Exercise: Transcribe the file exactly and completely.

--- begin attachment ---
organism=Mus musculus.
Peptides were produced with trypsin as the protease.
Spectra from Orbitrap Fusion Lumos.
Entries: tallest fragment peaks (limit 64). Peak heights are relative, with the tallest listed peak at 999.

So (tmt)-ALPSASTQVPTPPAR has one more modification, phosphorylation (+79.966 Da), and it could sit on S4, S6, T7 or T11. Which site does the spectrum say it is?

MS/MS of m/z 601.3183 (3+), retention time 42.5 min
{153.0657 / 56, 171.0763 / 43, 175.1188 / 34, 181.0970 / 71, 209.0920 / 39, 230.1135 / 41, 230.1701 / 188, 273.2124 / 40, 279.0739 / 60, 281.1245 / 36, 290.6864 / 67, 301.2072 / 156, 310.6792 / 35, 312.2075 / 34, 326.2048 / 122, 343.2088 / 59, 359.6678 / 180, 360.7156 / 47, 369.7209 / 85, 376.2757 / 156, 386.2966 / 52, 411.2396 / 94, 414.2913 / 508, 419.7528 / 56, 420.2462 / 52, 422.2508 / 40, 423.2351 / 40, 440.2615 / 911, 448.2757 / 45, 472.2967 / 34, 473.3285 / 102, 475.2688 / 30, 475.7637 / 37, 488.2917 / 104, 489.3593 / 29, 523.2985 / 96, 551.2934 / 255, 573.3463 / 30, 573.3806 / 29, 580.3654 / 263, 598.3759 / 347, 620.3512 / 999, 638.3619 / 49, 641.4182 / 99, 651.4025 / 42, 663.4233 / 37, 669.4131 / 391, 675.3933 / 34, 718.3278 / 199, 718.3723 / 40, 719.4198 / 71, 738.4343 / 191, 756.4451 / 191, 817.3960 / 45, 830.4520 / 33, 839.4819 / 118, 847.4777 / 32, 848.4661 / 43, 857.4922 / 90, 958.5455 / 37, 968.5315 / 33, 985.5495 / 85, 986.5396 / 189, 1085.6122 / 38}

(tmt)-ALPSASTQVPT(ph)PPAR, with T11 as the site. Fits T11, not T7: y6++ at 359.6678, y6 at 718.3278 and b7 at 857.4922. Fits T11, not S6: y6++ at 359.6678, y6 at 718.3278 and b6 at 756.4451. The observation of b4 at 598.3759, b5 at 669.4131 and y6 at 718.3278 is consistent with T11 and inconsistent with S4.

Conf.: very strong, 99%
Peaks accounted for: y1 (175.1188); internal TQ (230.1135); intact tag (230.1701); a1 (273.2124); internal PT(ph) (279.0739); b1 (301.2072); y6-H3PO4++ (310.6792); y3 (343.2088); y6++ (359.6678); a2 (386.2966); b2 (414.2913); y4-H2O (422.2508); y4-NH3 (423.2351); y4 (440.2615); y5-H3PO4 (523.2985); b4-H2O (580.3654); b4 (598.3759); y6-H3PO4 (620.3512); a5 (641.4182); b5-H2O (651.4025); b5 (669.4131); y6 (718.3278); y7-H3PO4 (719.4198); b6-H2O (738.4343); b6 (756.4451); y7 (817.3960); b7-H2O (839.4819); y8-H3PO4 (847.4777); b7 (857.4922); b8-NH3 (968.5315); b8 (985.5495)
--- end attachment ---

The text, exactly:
organism=Mus musculus.
Peptides were produced with trypsin as the protease.
Spectra from Orbitrap Fusion Lumos.
Entries: tallest fragment peaks (limit 64). Peak heights are relative, with the tallest listed peak at 999.

So (tmt)-ALPSASTQVPTPPAR has one more modification, phosphorylation (+79.966 Da), and it could sit on S4, S6, T7 or T11. Which site does the spectrum say it is?

MS/MS of m/z 601.3183 (3+), retention time 42.5 min
{153.0657 / 56, 171.0763 / 43, 175.1188 / 34, 181.0970 / 71, 209.0920 / 39, 230.1135 / 41, 230.1701 / 188, 273.2124 / 40, 279.0739 / 60, 281.1245 / 36, 290.6864 / 67, 301.2072 / 156, 310.6792 / 35, 312.2075 / 34, 326.2048 / 122, 343.2088 / 59, 359.6678 / 180, 360.7156 / 47, 369.7209 / 85, 376.2757 / 156, 386.2966 / 52, 411.2396 / 94, 414.2913 / 508, 419.7528 / 56, 420.2462 / 52, 422.2508 / 40, 423.2351 / 40, 440.2615 / 911, 448.2757 / 45, 472.2967 / 34, 473.3285 / 102, 475.2688 / 30, 475.7637 / 37, 488.2917 / 104, 489.3593 / 29, 523.2985 / 96, 551.2934 / 255, 573.3463 / 30, 573.3806 / 29, 580.3654 / 263, 598.3759 / 347, 620.3512 / 999, 638.3619 / 49, 641.4182 / 99, 651.4025 / 42, 663.4233 / 37, 669.4131 / 391, 675.3933 / 34, 718.3278 / 199, 718.3723 / 40, 719.4198 / 71, 738.4343 / 191, 756.4451 / 191, 817.3960 / 45, 830.4520 / 33, 839.4819 / 118, 847.4777 / 32, 848.4661 / 43, 857.4922 / 90, 958.5455 / 37, 968.5315 / 33, 985.5495 / 85, 986.5396 / 189, 1085.6122 / 38}

(tmt)-ALPSASTQVPT(ph)PPAR, with T11 as the site. Fits T11, not T7: y6++ at 359.6678, y6 at 718.3278 and b7 at 857.4922. Fits T11, not S6: y6++ at 359.6678, y6 at 718.3278 and b6 at 756.4451. The observation of b4 at 598.3759, b5 at 669.4131 and y6 at 718.3278 is consistent with T11 and inconsistent with S4.

Conf.: very strong, 99%
Peaks accounted for: y1 (175.1188); internal TQ (230.1135); intact tag (230.1701); a1 (273.2124); internal PT(ph) (279.0739); b1 (301.2072); y6-H3PO4++ (310.6792); y3 (343.2088); y6++ (359.6678); a2 (386.2966); b2 (414.2913); y4-H2O (422.2508); y4-NH3 (423.2351); y4 (440.2615); y5-H3PO4 (523.2985); b4-H2O (580.3654); b4 (598.3759); y6-H3PO4 (620.3512); a5 (641.4182); b5-H2O (651.4025); b5 (669.4131); y6 (718.3278); y7-H3PO4 (719.4198); b6-H2O (738.4343); b6 (756.4451); y7 (817.3960); b7-H2O (839.4819); y8-H3PO4 (847.4777); b7 (857.4922); b8-NH3 (968.5315); b8 (985.5495)